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The Prime Minister: I thank my hon. Friend for his kind words about our record on education. It is true, for example, that when we came to power there were only just over 80 secondary schools in the whole country with 70 per cent. of pupils getting five good GCSEs; the figure is now more than 600. The reason why I believe that in future most secondary schools, or all secondary schools, will become trust or academy schools—it is a choice, of course—is that they benefit from these partnerships. In doing so, academy and trust schools remain with a fully comprehensive intake. Indeed, academy schools have a higher percentage of pupils taking free school meals than the average secondary school. We have increased results dramatically since 1997 partly because of the ability to have partnerships with outside bodies. Specialist schools were the first step in that. At the time, people said that they would spell the end of the comprehensive system; they did not. Of course, my hon. Friend has four excellent specialist schools in his own constituency.

Mr. David Cameron (Witney) (Con): When it comes to who should be the next Prime Minister, the Environment Secretary has now ruled himself out, so will the Prime Minister now explicitly endorse the Chancellor?

The Prime Minister: I am afraid that once again I have to disappoint the right hon. Gentleman and others, because I will make my statement at the time I decide to stand down. However, I would say that after yesterday’s debate, and the absolute and comprehensive drubbing that the Chancellor gave the Tory Front Bench, he should be rather more worried about the leadership potential on his side of the House.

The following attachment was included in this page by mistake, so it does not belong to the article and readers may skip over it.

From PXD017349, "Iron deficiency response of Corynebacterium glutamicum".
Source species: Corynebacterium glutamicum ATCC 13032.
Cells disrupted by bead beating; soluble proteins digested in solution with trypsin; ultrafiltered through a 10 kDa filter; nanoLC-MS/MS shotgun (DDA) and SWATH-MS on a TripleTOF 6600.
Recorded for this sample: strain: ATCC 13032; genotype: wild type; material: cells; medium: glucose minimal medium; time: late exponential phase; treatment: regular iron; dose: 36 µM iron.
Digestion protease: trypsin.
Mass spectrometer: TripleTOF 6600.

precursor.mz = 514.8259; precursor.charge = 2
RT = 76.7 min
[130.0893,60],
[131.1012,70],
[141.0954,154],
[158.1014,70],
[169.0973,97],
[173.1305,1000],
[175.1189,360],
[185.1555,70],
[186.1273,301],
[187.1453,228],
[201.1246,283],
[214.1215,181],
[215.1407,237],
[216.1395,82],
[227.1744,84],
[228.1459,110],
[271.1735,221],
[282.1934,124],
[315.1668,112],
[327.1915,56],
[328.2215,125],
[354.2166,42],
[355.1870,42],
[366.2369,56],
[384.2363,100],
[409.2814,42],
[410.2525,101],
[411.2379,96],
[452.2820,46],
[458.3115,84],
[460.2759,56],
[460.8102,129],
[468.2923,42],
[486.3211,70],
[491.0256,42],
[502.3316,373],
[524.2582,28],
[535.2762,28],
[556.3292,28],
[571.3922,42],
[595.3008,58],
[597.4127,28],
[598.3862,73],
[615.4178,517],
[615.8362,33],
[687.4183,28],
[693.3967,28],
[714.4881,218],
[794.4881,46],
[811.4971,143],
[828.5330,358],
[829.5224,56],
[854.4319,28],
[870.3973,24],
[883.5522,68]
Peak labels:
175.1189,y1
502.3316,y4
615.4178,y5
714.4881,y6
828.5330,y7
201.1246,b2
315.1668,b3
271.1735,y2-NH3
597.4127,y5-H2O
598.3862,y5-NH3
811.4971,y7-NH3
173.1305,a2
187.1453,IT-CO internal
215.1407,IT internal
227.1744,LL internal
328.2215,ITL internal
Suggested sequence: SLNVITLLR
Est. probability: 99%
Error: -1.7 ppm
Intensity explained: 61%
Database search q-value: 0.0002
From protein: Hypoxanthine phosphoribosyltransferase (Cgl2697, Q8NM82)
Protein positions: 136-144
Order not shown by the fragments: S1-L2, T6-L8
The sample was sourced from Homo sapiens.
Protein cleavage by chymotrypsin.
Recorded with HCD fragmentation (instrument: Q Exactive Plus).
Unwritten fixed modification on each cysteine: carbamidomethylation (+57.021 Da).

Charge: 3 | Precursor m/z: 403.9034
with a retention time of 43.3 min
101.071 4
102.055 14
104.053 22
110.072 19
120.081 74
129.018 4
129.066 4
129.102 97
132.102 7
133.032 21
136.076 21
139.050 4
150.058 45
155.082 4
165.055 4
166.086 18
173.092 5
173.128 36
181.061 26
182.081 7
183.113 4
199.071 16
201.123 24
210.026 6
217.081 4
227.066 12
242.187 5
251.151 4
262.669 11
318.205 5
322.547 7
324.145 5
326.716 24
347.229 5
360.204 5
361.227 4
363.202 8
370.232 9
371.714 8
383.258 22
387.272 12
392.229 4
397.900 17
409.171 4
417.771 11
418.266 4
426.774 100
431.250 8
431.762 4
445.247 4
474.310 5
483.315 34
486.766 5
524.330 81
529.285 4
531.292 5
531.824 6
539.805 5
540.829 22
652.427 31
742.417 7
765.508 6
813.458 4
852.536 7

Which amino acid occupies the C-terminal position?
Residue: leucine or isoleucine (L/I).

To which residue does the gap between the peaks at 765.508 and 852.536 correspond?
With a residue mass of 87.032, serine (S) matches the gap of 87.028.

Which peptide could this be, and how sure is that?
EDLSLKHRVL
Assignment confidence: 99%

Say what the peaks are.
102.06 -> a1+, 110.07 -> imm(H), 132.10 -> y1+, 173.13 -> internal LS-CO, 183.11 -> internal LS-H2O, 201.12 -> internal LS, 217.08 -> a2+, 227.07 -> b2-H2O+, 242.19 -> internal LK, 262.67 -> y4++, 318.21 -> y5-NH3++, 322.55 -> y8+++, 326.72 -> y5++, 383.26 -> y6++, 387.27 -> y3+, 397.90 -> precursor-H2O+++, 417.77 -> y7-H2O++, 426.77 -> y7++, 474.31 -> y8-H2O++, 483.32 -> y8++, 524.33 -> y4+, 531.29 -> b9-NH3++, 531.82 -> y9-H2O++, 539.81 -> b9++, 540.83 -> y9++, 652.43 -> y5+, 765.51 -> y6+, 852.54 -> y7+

Mr. Cameron: If the Prime Minister thinks the Chancellor did such a good job, why did not he turn up and vote for him? Was he too busy? I am not asking the Prime Minister to say anything new. Before the coup last year, he said:

Why cannot he repeat those words now?

The Prime Minister: For the very reasons that I have just given. What the right hon. Gentleman, and the Conservative party, will have learned from yesterday’s debate is that when it comes to serious policy on the economy, on health, on education and on law and order, we have the serious answers to the serious questions, and he is not at the races.

Mr. Cameron: The interesting thing is that the Prime Minister will not endorse the Chancellor. We know why we do not want the Chancellor—he has complicated the tax system and virtually bankrupted the pensions system, he is impossible to work with and he never says sorry. That is why we do not want him—what does the Prime Minister think is wrong with him?

The Prime Minister: Let me tell the right hon. Gentleman what is right with the Chancellor. The right hon. Gentleman has some experience of the economy, has he not? He had something to do with the British economy once, back in 1992, did he not? He was the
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special adviser to the Chancellor of the time—we remember Black Wednesday.

The Chancellor has delivered the strongest economic growth that this country has ever seen, interest rates that are half what they were under the previous Conservative Government, the highest employment, the lowest unemployment for years and rising living standards. What has the right hon. Gentleman delivered for the British economy? A bit part on Black Wednesday.